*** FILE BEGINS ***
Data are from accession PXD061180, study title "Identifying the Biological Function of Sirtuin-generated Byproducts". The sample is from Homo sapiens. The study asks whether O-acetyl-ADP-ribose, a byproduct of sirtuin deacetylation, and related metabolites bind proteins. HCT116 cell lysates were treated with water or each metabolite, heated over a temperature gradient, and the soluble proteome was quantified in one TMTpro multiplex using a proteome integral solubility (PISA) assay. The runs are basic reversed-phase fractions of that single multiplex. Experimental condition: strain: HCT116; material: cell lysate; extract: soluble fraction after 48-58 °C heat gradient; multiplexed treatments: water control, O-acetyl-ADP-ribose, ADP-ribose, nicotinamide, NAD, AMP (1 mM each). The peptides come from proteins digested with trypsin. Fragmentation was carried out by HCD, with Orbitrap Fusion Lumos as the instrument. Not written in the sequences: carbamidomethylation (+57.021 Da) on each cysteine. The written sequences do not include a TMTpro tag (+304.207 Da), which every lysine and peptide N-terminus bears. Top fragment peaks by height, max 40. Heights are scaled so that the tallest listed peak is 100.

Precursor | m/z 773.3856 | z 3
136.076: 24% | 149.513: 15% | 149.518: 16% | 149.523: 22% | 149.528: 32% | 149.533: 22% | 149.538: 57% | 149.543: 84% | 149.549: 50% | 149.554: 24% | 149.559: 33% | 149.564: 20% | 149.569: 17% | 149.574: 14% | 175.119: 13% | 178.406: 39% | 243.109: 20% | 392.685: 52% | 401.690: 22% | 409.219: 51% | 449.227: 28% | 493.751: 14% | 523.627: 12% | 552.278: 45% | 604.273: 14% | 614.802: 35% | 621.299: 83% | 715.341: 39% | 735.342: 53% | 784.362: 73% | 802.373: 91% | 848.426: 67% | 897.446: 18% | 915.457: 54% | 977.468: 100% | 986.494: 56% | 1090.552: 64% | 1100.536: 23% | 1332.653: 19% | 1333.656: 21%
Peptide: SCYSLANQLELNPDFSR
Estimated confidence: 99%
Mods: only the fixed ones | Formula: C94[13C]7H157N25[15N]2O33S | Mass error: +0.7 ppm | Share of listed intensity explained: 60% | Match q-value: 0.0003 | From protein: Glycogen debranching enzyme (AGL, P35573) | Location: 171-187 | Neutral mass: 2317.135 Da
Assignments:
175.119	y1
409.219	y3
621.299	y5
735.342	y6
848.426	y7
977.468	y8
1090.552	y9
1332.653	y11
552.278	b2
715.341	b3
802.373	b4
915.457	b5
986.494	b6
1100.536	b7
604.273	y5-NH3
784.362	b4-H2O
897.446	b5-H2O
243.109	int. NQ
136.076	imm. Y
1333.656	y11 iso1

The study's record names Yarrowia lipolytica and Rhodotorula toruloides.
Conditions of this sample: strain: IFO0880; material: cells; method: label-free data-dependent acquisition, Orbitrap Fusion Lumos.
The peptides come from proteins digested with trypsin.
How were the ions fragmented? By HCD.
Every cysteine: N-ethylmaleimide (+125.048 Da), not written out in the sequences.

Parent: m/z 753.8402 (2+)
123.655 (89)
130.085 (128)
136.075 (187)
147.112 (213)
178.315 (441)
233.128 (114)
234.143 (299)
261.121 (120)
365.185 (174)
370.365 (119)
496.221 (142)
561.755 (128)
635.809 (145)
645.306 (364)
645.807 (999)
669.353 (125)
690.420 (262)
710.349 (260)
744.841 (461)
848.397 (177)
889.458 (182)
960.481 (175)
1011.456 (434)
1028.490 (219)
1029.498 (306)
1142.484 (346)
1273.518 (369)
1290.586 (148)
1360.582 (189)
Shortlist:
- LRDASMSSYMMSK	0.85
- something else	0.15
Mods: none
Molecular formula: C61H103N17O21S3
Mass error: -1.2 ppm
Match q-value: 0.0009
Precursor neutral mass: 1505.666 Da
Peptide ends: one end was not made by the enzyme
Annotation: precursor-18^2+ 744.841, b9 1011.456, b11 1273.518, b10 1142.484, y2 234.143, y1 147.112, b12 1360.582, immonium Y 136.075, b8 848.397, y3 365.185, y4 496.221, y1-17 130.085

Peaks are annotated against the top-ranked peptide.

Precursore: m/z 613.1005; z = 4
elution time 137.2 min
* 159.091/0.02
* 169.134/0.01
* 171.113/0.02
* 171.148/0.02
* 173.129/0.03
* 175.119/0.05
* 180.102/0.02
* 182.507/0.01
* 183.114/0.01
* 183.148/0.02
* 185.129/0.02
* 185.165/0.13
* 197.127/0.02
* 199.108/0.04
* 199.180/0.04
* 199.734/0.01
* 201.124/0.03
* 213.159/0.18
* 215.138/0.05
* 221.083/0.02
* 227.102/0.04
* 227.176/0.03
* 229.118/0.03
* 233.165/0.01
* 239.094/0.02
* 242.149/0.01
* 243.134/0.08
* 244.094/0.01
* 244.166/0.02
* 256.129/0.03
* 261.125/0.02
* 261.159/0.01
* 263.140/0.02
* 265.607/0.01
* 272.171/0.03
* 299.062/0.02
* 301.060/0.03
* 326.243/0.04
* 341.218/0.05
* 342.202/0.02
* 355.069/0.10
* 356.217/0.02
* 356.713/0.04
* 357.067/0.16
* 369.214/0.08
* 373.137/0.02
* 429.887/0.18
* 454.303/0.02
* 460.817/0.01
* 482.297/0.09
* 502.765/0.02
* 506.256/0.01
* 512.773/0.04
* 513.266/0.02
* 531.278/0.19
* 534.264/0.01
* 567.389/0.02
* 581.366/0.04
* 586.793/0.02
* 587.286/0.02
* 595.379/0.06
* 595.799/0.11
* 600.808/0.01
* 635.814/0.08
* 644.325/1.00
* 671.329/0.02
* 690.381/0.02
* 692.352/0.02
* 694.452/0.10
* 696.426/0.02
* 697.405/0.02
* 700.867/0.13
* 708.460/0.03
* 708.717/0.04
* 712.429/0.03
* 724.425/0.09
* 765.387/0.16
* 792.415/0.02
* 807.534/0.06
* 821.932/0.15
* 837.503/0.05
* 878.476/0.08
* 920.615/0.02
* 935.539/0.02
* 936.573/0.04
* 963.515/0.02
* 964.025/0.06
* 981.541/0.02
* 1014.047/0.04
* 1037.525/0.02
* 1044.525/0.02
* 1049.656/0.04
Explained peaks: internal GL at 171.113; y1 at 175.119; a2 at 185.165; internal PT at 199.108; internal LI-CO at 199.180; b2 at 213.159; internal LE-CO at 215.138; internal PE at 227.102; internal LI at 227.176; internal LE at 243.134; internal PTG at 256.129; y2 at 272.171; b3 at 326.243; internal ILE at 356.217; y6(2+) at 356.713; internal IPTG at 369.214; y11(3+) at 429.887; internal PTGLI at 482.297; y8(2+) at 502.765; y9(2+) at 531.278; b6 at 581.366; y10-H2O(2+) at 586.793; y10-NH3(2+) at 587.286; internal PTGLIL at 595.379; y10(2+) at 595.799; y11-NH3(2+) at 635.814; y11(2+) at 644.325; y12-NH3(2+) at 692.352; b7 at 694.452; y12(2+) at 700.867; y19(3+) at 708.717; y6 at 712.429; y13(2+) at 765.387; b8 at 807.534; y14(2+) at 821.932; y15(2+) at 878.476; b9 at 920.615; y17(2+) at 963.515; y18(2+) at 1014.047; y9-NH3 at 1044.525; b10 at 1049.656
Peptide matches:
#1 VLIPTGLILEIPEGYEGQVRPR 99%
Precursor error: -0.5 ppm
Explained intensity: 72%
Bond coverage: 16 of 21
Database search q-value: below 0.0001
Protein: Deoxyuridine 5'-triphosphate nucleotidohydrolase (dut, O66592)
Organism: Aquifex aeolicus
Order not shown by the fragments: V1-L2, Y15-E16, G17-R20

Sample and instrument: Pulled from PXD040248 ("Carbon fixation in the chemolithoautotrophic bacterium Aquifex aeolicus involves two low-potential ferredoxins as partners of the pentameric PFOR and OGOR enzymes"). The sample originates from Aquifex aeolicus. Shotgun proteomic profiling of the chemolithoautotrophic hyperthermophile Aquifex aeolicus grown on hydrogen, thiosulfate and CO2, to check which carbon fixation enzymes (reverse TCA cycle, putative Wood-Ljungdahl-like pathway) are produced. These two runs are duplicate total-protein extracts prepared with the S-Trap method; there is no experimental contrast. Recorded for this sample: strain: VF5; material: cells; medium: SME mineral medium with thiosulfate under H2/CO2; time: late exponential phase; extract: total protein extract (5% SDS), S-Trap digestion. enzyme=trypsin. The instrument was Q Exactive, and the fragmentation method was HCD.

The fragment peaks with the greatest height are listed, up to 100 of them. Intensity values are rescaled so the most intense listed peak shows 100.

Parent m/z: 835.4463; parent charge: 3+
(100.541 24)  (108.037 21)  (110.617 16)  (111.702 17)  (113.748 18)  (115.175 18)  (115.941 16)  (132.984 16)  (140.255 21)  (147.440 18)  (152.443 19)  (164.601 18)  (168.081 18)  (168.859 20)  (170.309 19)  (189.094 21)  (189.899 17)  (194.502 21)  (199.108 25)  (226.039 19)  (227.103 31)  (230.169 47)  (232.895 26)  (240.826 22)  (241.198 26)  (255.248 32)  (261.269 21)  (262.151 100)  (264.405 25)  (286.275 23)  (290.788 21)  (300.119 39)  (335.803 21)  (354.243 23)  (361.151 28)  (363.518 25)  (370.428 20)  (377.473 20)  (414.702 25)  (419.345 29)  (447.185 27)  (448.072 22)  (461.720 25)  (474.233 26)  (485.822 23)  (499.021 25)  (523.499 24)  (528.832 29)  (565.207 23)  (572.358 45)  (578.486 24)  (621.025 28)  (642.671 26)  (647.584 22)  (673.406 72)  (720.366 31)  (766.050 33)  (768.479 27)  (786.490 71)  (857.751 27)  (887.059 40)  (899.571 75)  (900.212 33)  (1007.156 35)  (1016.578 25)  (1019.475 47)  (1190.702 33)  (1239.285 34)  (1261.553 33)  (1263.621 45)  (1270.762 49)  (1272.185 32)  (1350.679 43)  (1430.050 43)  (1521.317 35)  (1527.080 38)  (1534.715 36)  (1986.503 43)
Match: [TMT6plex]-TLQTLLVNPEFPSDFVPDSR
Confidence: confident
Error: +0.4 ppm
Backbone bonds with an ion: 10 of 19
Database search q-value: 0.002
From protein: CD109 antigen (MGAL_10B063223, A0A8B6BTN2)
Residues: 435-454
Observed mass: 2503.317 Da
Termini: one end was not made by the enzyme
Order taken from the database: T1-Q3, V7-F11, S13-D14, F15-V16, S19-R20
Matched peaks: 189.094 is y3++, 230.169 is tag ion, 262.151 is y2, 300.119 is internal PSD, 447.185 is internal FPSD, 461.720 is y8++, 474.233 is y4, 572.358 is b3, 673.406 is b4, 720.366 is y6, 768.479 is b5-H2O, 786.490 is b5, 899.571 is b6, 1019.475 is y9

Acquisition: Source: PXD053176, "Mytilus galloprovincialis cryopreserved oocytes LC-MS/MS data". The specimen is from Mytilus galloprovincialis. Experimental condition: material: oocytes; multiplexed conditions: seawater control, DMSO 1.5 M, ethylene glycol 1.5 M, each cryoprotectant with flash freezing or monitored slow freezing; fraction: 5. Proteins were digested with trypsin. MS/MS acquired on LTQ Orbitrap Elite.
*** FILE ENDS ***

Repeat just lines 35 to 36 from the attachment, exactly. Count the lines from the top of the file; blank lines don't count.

130.085 (128)
136.075 (187)